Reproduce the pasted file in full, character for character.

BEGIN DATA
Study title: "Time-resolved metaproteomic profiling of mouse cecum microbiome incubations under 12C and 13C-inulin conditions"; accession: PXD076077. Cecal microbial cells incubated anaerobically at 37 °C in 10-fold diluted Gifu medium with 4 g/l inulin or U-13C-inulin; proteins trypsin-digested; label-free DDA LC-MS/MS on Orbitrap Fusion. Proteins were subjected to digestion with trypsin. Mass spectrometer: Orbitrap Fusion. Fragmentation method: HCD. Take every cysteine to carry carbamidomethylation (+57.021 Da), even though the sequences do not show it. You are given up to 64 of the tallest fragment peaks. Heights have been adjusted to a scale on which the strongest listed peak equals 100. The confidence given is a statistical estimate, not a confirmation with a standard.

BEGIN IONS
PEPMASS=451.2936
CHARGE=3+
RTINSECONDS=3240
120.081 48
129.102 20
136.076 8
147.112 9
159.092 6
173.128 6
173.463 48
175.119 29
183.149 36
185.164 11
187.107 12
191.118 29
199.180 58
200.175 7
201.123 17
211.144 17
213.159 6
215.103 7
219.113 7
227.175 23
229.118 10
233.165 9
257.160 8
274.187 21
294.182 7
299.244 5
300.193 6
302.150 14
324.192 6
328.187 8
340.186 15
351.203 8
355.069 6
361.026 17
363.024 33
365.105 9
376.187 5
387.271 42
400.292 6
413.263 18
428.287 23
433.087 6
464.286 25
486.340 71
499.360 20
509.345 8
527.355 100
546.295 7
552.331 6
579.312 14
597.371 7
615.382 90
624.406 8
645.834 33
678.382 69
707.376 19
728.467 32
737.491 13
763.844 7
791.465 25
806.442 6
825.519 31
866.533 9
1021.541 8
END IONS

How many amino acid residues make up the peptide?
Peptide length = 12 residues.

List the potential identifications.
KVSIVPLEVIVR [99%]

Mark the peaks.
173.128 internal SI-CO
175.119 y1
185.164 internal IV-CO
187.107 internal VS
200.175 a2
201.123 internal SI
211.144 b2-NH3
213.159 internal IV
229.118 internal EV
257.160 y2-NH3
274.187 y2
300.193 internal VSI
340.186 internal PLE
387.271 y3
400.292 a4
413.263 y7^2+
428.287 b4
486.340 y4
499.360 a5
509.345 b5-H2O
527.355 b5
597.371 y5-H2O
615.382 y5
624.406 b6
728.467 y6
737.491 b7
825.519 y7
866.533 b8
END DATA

Study title: "Time-resolved metaproteomic profiling of mouse cecum microbiome incubations under 12C and 13C-inulin conditions"; accession: PXD076077. Cecal microbial cells incubated anaerobically at 37 °C in 10-fold diluted Gifu medium with 4 g/l inulin or U-13C-inulin; proteins trypsin-digested; label-free DDA LC-MS/MS on Orbitrap Fusion. Proteins were subjected to digestion with trypsin. Mass spectrometer: Orbitrap Fusion. Fragmentation method: HCD. Take every cysteine to carry carbamidomethylation (+57.021 Da), even though the sequences do not show it. You are given up to 64 of the tallest fragment peaks. Heights have been adjusted to a scale on which the strongest listed peak equals 100. The confidence given is a statistical estimate, not a confirmation with a standard.

BEGIN IONS
PEPMASS=451.2936
CHARGE=3+
RTINSECONDS=3240
120.081 48
129.102 20
136.076 8
147.112 9
159.092 6
173.128 6
173.463 48
175.119 29
183.149 36
185.164 11
187.107 12
191.118 29
199.180 58
200.175 7
201.123 17
211.144 17
213.159 6
215.103 7
219.113 7
227.175 23
229.118 10
233.165 9
257.160 8
274.187 21
294.182 7
299.244 5
300.193 6
302.150 14
324.192 6
328.187 8
340.186 15
351.203 8
355.069 6
361.026 17
363.024 33
365.105 9
376.187 5
387.271 42
400.292 6
413.263 18
428.287 23
433.087 6
464.286 25
486.340 71
499.360 20
509.345 8
527.355 100
546.295 7
552.331 6
579.312 14
597.371 7
615.382 90
624.406 8
645.834 33
678.382 69
707.376 19
728.467 32
737.491 13
763.844 7
791.465 25
806.442 6
825.519 31
866.533 9
1021.541 8
END IONS

How many amino acid residues make up the peptide?
Peptide length = 12 residues.

List the potential identifications.
KVSIVPLEVIVR [99%]

Mark the peaks.
173.128 internal SI-CO
175.119 y1
185.164 internal IV-CO
187.107 internal VS
200.175 a2
201.123 internal SI
211.144 b2-NH3
213.159 internal IV
229.118 internal EV
257.160 y2-NH3
274.187 y2
300.193 internal VSI
340.186 internal PLE
387.271 y3
400.292 a4
413.263 y7^2+
428.287 b4
486.340 y4
499.360 a5
509.345 b5-H2O
527.355 b5
597.371 y5-H2O
615.382 y5
624.406 b6
728.467 y6
737.491 b7
825.519 y7
866.533 b8